Haggard, homos and hypocrisy

David Frum hits the salient point:

It would be a strange reading of the Christian Bible, or any moral tradition, to conclude that in order to avoid hypocrisy we ought to embrace shamelessness. These are not easy issues, and perhaps I should have advanced my conclusions in that previous post more tentatively than I did. And of course, this whole train of thought may well be utterly wrong.

But let me finish with this thought. Suppose I am wrong and that Andrew [Sullivan] and his readers are right. Suppose hypocrisy is the worst of all possible misdeeds, and that it is a very, very grave offense for any of us ever to pretend in any way that we are better than we actually are.

Is this terrible sin of hypocrisy confined solely to the realm of sexuality? Or might it reach more widely and include more areas of the human experience?

Suppose for example that you were a writer who strenuously praised “doubt” as the fundament of intellectual integrity – while yourself speaking always in self-righteous certitudes?

Or suppose that you told your readers you valued empiricism above all things – while yourself eschewing research and fact-checking?

Or finally suppose that you condemned everyone who disagreed with you as dishonest – while yourself mischaracterizing or misrepresenting the words of others?

I haven’t been particularly interested in the Haggard affair anymore than I was with the cases of Michael Jackson or the guy who played the principal in “Ferris Bueller’s Day Off”. Tracking who likes to put what where just isn’t high on my list of priorities, although I wonder if those who are so very excited about the outing of an evangelical pastor will be quite as enthusiastic once the not-so-secret predilections of a certain Senator from New York are exposed to the public.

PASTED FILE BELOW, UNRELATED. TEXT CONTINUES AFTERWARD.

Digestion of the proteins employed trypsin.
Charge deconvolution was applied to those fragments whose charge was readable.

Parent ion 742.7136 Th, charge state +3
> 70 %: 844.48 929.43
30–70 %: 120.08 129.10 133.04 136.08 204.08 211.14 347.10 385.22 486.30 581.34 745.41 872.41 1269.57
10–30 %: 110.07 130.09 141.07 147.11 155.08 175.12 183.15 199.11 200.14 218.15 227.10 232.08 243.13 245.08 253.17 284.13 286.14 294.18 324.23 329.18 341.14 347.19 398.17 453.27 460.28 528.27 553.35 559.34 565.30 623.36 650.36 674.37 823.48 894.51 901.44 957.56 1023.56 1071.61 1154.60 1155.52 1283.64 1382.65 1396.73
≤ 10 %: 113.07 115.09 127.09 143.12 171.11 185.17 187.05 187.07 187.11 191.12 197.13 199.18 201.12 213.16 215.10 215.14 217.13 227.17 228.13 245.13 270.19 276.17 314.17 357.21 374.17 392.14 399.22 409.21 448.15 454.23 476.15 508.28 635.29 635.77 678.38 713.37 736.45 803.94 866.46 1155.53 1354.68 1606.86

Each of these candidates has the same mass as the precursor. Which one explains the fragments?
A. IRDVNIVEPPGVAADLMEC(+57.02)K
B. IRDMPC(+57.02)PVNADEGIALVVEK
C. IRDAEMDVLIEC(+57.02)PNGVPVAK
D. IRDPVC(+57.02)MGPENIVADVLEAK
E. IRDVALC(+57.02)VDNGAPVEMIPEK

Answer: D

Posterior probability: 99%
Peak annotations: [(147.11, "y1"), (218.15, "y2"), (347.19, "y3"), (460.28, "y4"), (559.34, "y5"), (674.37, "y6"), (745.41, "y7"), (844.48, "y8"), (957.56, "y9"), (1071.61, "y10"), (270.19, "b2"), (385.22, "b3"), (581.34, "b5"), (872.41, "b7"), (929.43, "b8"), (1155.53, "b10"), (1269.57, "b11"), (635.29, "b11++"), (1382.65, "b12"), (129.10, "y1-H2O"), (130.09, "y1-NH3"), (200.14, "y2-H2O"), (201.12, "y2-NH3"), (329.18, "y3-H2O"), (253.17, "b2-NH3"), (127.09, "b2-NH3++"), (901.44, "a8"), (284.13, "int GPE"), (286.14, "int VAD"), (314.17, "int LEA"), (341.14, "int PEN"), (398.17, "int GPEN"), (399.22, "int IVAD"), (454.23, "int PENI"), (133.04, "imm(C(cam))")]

(If you ever want to see the true picture of horror, watch the faces of both Hannity and Colmes when Gennifer Flowers casually drops the L-bomb on their show. Too bad YouTube wasn’t around then.)

In any event, while hypocrisy is undeniably wrong, I respect the way the situation was handled by both Haggard and the organizations he formerly led. After some initial evasions, Haggard absolutely did the right thing by admitting his error, resigning from his position and asking for forgiveness from the members of his church. He sinned, he is repenting and he will be forgiven and welcomed back into the church… although hopefully with the caveat that he will not again be trusted with a position of spiritual authority.

(I do note, as a few gay men have commented, the only real surprise is that so few appeared to realize that Haggard might have some issues in that particular area. I wasn’t even close to being the only one to see those beady eyes combined with the huge smile and find myself thinking “wait, they thought he was straight?”)

But we are all hypocrites. I know I am, and a lifetime of experience suggests that you are too. We all nurture our hidden desires and hide our secret sins. The only individuals capable of always holding to their standards are those who don’t possess any at all. This is why a revelation of hypocrisy is meaningless with regards to the verity of the standard being hypocritically violated; if murder is immoral, then it is immoral regardless of whether the murderer genuinely believes he is committing a moral act by murdering or not.

It’s not often that I’m in accord with David Frum, but his logic is unassailable here.